Amsterdam’s vision for 2025 incorporates Circular Economy as one of the five themes that are crucial for the future welfare andprosperity of the Amsterdam Metropolitan Region (AMR). According to the vision, there’s an all-out war against waste proclaimed within the limits of AMR. In case everything goes correctly, in ten years from now the region will be the frontrunner of Circular Economy, thriving on continuous reuse and recycle of resources. How this will happen exactly is explained by Prof. Dr. Jacqueline Cramer, Strategic Advisor of the Utrecht Sustainability Institute and a member of the Amsterdam Economic Board (the Board) in charge of Circular Economy.
How do you understand the concept of Circular Economy?
When you talk about Sustainability in general, there are two major challenges: climate change and resource efficiency. In the context of resources, we have a problem of disposing of them far too early. For me, personally, the Circular Economy is the economic system based on the reuse of products and raw materials, and the restorative capacity of natural resources. This means that the idea of the bio-based economy should be included here as well.
What are the factors behind our goal to make a transition from a linear to a circular way of organizing our economic activities?
First of all, there are major challenges in terms of sustainability right now. Especially in the European Union and The Netherlands, we are very dependent on the import of all kinds of resources. In terms of or our own security, which is tightly connected to the supply of raw materials, it is better when we are less dependent on the rest of the world. It is better to keep using the same materials and products we currently have. This is very important. But there are also positive reasons for us to live in the Circular Economy, because it promises many opportunities, social and ecological. Many studies were made regarding the economic benefits of this transition. In The Netherlands, there’s a potential to save seven billion euros if we start producing and consuming in a circular way. There is a profitable business case for the Circular Economy, which means that you can create new employment and promote innovation. It is not a threatening story, but a promising one.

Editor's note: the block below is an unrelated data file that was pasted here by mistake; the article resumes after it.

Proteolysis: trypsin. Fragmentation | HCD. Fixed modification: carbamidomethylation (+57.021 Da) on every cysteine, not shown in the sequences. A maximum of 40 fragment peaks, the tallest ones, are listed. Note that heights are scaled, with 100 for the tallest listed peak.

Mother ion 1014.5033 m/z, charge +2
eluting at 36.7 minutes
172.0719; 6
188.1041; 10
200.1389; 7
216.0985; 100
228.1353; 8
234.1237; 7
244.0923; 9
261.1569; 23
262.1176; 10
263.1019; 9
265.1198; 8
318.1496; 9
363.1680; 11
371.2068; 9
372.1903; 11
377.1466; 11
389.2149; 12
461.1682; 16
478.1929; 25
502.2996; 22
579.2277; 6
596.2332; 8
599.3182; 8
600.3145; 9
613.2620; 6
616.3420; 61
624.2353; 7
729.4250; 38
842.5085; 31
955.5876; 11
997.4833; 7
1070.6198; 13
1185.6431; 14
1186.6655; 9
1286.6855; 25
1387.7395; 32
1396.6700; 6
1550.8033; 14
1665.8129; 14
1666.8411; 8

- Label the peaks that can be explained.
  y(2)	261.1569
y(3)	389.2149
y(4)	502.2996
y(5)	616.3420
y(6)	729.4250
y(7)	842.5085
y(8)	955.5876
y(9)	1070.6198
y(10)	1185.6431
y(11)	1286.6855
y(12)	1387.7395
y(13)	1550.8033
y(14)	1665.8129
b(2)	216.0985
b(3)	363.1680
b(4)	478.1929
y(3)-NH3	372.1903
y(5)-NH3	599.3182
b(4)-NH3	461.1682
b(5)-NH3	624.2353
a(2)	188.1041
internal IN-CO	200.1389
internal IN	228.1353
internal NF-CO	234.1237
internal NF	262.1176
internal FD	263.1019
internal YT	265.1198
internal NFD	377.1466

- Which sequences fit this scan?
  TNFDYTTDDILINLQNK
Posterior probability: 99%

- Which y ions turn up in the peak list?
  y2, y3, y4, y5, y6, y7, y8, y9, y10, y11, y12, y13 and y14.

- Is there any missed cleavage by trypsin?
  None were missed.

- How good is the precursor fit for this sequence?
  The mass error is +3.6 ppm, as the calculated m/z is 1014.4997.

Generally speaking, is such transition possible at all?
Oh yeah, and we are in the middle of it already. We have a lot of experience in making a transition from linear to circular. It stems from the 1970s, when we were confronted with the soil pollution that happened because we were dumping the waste in the landfills, dangerous chemical waste as well. This was causing a trouble not only for us in The Netherlands but for the neighboring countries too. Then, we set up a program to move from burying in the landfills to incineration, when it turned out that incinerating can also cause a lot of pollution.
In the late 1980s, we figured that in order to avoid all that we needed to start recycling. Since then, we have built up a lot of experience in recycling and have developed new recycling techniques. In the 1990s, we started programs focusing on eco-design the Cradle-to-Cradle concept. We are not starting from scratch right now, that’s what I mean to say.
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*This text constitutes a part of the original interview published on www.nrgm.nl. We are reproducing it with the permission of the publication.
Circulaire Economie Congres
In Rotterdam vindt het circulaire economie congres plaats gericht op een nieuwe visie, samenwerking en nieuwe financierings-en business modellen. Jacqueline Cramer is een van de professionele sprekers van het congres.
Tijdens het congres zullen zowel deelnemers uit de hele supply chain van de maak en recycling industrie als initiatiefnemers bij gemeenten, provincies en het rijk samen komen. Ook worden partijen die advies geven op het gebied van (transitie) management, financiën, organisatie advies en IT uitgenodigd. Bekijk de website!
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